Written by Peter Braun,
Manager Long-Term Forensic Psychiatric Care, Pompefoundation, the Netherlands.
On the 27th of January ´Festival Forensische Zorg´, a large conference in the Netherlands was organized by the Dutch Ministry of Safety and Justice. The conference attracted a wide audience from Forensic Psychiatric organizations, clinics, detention centres, forensic outdoor-facilities and service-users organizations, volunteers, probation-officers, sheltered living facilities for ex-forensic patients and many more.
Being there was a bit like being at a festive market, walking amongst crowds of likeminded people who were naturally drawn to the information presented by the many stallholders. There were more than 120 talks, workshops, TED-talks, presentations concerning the newest developments and ideas in Forensic Psychiatry in the Netherlands. There were presentations concerning risk-management systems, structured risk-assessment instruments and research results or plans. Three innovations attracting a lot of attention were the use of E-mental health programs for forensic psychiatry, treatment evaluation methods involving the use of web-based treatment planning systems and e-learning modules for training staff.
For many workers in the Dutch forensic system this annual conference is the best way to meet colleagues from other organizations. For everybody who attends, it is a great way to keep abreast of the newest developments and trends in forensic psychiatry. As the conference venue is paid for by the Ministry, and presenters attend for free, the ticket price for an interested person is just € 195. This makes the conference very accessible, and many people attend. Every year there are about 800 persons present, mostly workers in forensic psychiatry. Because the organisation is interested in good practice-based ideas from the field, many best practices are presented and discussed with clinicians, researchers and service providers. Policy is not the main issue in this conference.
The conference was opened by the Chair of the Board of Directors of one of the largest Mental Health organisations who stressed the need to use the knowledge and experience of users and ex-users in forensic psychiatry. And it was good to see, in the reports of those who attended the workshop, that the participation of ex-service users was indeed valuable.
It was very interesting to hear from ex-service users and their family-members about their personal experiences with forensic treatments, the professionals in the industry they interacted with and their impressions of the forensic system as a whole. This prompted a lively discussion between forensic professionals, members of the prosecution and lawyers, which was a very valuable exchange of ideas on the possibilities of development of improved policy for the long-term forensic psychiatric care.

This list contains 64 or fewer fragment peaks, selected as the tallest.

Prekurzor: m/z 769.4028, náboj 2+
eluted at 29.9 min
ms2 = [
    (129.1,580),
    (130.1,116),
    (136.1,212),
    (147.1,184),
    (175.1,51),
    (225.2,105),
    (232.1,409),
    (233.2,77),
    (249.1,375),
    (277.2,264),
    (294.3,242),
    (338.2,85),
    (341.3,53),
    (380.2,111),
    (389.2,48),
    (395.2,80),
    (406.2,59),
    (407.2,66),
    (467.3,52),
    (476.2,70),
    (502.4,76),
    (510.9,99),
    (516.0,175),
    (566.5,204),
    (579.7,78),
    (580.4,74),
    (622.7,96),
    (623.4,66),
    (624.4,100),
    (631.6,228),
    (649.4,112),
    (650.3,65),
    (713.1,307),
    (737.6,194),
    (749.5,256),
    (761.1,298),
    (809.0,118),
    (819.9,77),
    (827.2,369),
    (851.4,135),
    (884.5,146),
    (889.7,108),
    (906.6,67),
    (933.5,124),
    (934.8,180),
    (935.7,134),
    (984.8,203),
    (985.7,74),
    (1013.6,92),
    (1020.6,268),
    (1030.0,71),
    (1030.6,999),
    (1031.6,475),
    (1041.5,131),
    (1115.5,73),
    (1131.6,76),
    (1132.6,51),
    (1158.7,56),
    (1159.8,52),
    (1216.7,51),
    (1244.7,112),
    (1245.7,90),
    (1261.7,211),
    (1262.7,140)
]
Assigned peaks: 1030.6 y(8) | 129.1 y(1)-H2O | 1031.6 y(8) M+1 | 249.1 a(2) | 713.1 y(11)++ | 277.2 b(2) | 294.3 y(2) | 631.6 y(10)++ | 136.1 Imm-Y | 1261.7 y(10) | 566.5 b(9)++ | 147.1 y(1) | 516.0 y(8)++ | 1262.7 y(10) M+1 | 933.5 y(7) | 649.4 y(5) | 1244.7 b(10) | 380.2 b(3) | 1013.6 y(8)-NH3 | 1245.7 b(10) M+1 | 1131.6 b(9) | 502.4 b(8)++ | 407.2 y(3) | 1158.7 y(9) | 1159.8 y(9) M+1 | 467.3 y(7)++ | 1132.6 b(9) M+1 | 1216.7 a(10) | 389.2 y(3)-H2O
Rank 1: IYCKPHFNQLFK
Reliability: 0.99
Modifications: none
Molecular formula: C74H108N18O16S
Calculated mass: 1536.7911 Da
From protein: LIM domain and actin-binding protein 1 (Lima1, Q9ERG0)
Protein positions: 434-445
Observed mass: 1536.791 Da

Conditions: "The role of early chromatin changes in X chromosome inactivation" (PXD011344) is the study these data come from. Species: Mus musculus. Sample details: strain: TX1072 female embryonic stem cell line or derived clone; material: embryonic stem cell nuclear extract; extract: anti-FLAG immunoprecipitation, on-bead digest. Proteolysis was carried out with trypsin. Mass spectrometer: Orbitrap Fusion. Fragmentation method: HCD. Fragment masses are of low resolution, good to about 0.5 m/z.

The positive feedback about the conference calls for preparing patients for this kind of involvement. As this is a relatively new way of participation and improvement, appropriate preparation methods – training and supervision programs – would need to be available. This kind of training for ex-patients does exist in the Netherlands but relatively few programs exist for forensic patients, and programs for long-term forensic patients do not exist at all. It would be very helpful if such training could be set up and executed for interested (ex)service-users throughout Europe. In my opinion, this represents a great opportunity to support the recommendations outlined in the COST Action 1302 “Towards an European Research Framework on Forensic Psychiatric Care”.
Erik Bulten (Scientific Coordinator of the COST Action) presented the goals and working groups of the COST-Action IS1302. This presentation was followed by a Q&A session that gauged participants’ interest in various research questions in this field and ideas how to proceed with these questions.
A significant part of the discussion groups, workshops and debates addressed topics related to long-term forensic psychiatric care. It was encouraging to hear how the concept of “Longstay” is evolving in the Dutch situation. After years of discussion, stakeholders have agreed that the set of regulations concerning long-term forensic psychiatric patients will bear the title “Long-term Forensic Psychiatric Care” instead of the former title “Longstay”. This change indicates the acceptance that what is done within this work, is not without differing perspectives. “Longstay” does not simply mean “staying for a (very) long time”. It also means “care that’s needed for longer than expected”. It seems to be a small change, but it represents acknowledgement from the Ministry of Safety and Justice and creates space for more ways of thinking about the possibilities and difficulties experienced by this group of patients.
The budget cuts due to occur this year will force us even more to be creative and innovative – to do more with less; to do different things when outcomes are not sufficient. Repeating what has been done before and expecting a different outcome is neither logical nor efficient. New ways can, and must, be explored. The Festival was a milestone toward this aim. I am looking forward to next years’ conference taking place in January 2016.